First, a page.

“We Are Your Friendly Policemen”
“WE ARE YOUR FRIENDLY POLICEMEN”, read the English sign at my local police station in the Philippines. Blood was dripping from my face onto my yellow sweater. Damn, I thought. These stains will never come out.
“Ma’am, what happened to you?” asked a surprised-looking, but friendly policeman, though I was quite sure this man had shouted a warning at me through a megaphone once, something about jay-walking.
“I want to blotter my neighbor. He tried to kill my boyfriend”, I answered, aware that filing a formal complaint in the police blotter was the correct procedure.
“But your face is bleeding.”
“I know, but it’s only from a bougainvillea. I accidentally ran into a bush and it caught my forehead.”
“You should clean your face. I’ll give you a towel.”
“Look, my neighbor is crazy. He tried to attack Martin with a garrote. Who even OWNS a garrote? He needs to be stopped.”
Our Swiss neighbor had been a menace ever since moving next door, along with his Filipina girlfriend and her five children, almost exactly one year ago. No doubt he had a name, but we knew him only as “Psycho”. During the past year he had pelted our roof and walls with his girlfriend’s clay flower pots, had broken our laundry room window, and regularly awakened us late at night, fighting with his girlfriend and smashing up their house. Psycho looked like a beast, his face red and coarse from a life of drunkenness and not enough vegetables. Fortunately, his eviction would be final in less than a week and the entire neighborhood would be able to breathe a sigh of relief.
The problem was that his violence was escalating. Only yesterday we had watched him make a pile of his girlfriend’s children’s toys — bicycles, hula hoops, dolls, stuffed animals and a basketball — and douse them with kerosene before setting them alight. According to village gossip, Psycho’s rage was triggered by the discovery that the substantial amount of money he had sent from Switzerland to pay for his girlfriend’s mother’s stomach surgery had disappeared. He could find neither a scar on the mother’s abdomen nor any of his hard-earned cash.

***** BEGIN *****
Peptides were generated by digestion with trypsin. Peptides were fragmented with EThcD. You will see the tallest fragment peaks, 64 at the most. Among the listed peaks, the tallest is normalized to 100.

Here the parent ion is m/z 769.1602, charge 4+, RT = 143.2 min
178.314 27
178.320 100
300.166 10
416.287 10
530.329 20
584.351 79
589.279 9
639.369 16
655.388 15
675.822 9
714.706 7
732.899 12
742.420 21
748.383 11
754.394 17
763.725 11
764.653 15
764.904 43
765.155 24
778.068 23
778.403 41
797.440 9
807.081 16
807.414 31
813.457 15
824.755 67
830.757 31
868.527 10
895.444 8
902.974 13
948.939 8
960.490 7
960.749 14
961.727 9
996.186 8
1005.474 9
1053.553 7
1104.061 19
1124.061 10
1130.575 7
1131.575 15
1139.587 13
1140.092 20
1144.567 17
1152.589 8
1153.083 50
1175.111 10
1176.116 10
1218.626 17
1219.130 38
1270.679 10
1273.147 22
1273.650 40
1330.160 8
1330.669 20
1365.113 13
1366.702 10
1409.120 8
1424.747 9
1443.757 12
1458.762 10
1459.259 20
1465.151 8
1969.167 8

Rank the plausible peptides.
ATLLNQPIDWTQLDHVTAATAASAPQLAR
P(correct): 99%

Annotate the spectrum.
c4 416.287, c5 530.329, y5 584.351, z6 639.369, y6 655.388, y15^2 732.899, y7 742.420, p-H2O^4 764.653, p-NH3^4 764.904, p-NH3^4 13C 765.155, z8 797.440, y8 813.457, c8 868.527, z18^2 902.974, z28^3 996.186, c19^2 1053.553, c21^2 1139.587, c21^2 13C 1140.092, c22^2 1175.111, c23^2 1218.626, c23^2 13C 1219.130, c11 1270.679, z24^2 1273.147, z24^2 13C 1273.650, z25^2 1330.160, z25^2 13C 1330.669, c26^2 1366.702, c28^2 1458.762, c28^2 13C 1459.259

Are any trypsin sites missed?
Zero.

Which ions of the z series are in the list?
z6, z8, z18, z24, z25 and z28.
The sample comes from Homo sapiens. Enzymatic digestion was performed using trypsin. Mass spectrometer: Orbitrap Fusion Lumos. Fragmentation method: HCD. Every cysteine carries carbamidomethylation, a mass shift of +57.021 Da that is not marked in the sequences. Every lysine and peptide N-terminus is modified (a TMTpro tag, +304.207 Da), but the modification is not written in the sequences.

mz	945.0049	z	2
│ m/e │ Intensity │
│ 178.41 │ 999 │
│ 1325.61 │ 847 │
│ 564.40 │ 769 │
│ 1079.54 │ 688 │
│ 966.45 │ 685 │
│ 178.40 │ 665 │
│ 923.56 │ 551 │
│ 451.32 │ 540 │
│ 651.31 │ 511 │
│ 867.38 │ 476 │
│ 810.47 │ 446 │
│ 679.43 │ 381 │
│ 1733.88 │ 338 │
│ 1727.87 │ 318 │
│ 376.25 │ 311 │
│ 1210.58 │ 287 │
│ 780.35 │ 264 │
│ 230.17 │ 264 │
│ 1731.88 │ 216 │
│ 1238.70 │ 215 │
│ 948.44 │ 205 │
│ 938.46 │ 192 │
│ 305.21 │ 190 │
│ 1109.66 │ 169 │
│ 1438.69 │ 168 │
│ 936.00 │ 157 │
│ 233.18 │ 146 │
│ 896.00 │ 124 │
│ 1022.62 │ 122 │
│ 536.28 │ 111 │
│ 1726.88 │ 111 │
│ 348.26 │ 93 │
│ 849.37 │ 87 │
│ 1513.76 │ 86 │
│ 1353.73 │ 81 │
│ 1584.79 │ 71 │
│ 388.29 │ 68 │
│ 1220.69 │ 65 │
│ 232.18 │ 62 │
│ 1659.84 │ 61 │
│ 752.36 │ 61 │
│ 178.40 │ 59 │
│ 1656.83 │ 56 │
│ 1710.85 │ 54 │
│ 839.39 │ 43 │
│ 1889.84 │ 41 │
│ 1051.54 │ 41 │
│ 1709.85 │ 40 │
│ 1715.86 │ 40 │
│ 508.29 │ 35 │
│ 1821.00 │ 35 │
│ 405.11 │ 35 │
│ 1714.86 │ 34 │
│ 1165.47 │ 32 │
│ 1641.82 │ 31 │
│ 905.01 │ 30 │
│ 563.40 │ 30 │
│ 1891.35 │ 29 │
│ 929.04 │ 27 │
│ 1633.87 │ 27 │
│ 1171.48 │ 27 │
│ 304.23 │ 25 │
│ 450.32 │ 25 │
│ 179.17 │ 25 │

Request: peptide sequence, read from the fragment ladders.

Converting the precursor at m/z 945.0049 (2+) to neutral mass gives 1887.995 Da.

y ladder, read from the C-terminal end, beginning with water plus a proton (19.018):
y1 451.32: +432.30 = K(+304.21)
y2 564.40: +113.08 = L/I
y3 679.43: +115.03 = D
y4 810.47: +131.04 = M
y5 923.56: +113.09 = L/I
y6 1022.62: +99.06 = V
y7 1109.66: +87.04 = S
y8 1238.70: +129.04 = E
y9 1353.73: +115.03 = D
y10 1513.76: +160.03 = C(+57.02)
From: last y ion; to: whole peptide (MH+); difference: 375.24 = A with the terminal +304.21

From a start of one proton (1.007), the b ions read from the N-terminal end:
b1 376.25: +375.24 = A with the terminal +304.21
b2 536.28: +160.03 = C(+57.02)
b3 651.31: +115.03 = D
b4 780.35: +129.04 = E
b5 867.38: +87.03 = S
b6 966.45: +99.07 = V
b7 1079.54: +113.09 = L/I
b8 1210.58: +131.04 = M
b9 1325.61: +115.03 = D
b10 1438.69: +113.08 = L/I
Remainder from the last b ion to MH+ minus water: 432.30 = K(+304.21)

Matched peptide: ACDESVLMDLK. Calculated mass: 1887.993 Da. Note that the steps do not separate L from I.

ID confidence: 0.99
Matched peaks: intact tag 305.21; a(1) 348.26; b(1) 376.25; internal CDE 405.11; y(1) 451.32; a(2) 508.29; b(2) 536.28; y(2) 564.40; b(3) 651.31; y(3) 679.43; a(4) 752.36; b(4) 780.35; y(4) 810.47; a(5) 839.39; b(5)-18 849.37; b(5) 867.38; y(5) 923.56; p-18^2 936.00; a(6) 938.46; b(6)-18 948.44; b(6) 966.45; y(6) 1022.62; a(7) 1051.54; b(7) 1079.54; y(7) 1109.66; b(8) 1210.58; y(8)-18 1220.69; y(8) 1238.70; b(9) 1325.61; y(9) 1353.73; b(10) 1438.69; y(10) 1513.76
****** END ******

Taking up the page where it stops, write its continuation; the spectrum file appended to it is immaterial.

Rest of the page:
“Okay, what is your neighbor’s name?”, asked the friendly policeman.
“I’m not sure, but he’s Swiss and he’s very ugly. He has long, dirty hair and he’s always drunk.”
After only a brief hesitation the cop answered: “Ah yes, we know him. He’s already in the blotter. Ma’am please, you really should clean your face.”
“No, I want everyone to see what he’s done to me.”
“But you said you were cut by a plant.”
Hmmm. This man was no dummy. One by one, friendly policemen gathered around us, eager to hear my story. There is a wariness that comes over Filipinos when a foreigner begins complaining about one of their countrymen. But foreigner against foreigner — this was something they could really sink their teeth into. Everyone smiled at me.
I explained how Psycho had been drunk since early that morning, shouting and screaming inside his house. Late in the afternoon we heard his front door open and slam shut, and the ominous words “I am going to kill you, motherfucker.” I could hear him coming closer to our house, and through the bedroom window saw him holding the garrote. What to do? I shouted at Martin, who was reading a book on our backyard patio. “Watch out, Psycho’s coming!” I ran out the front door to get help, leaving Martin to fend for himself. As our landlady came rushing toward me, we heard Psycho’s girlfriend scream and then the sound of breaking glass. I raced back into the house and grabbed an old 5-iron golf club from the storage room.
The police were listening, curious.
I glossed over the part where I had chased Psycho with the 5-iron. Tomorrow, I’d need to offer to repair the lawn which now had huge chunks of grass and soil missing due to my wild and inaccurate swings. Too bad I had never been much of a golfer.
In the end, Psycho ran off, his hand bloodied from punching it through our window, frustrated because he was too drunk to maneuver himself over our retaining wall. Martin was unharmed.
At the end of my story, the policeman in charge said to me: “Ma’am, why are you here? Sometimes you need to take care of things yourself. Do you understand?” And I did understand. He was telling me that if I wanted to kill Psycho, it was okay with the police.
They drove me home and we lived with an armed security guard on the property until the day Psycho moved out. I would sleep with the five-iron beside my side of the bed for the next three years.
Though I have heard stories to the contrary, I can only say that my experience with the police was a good one. They were indeed, “friendly policemen”…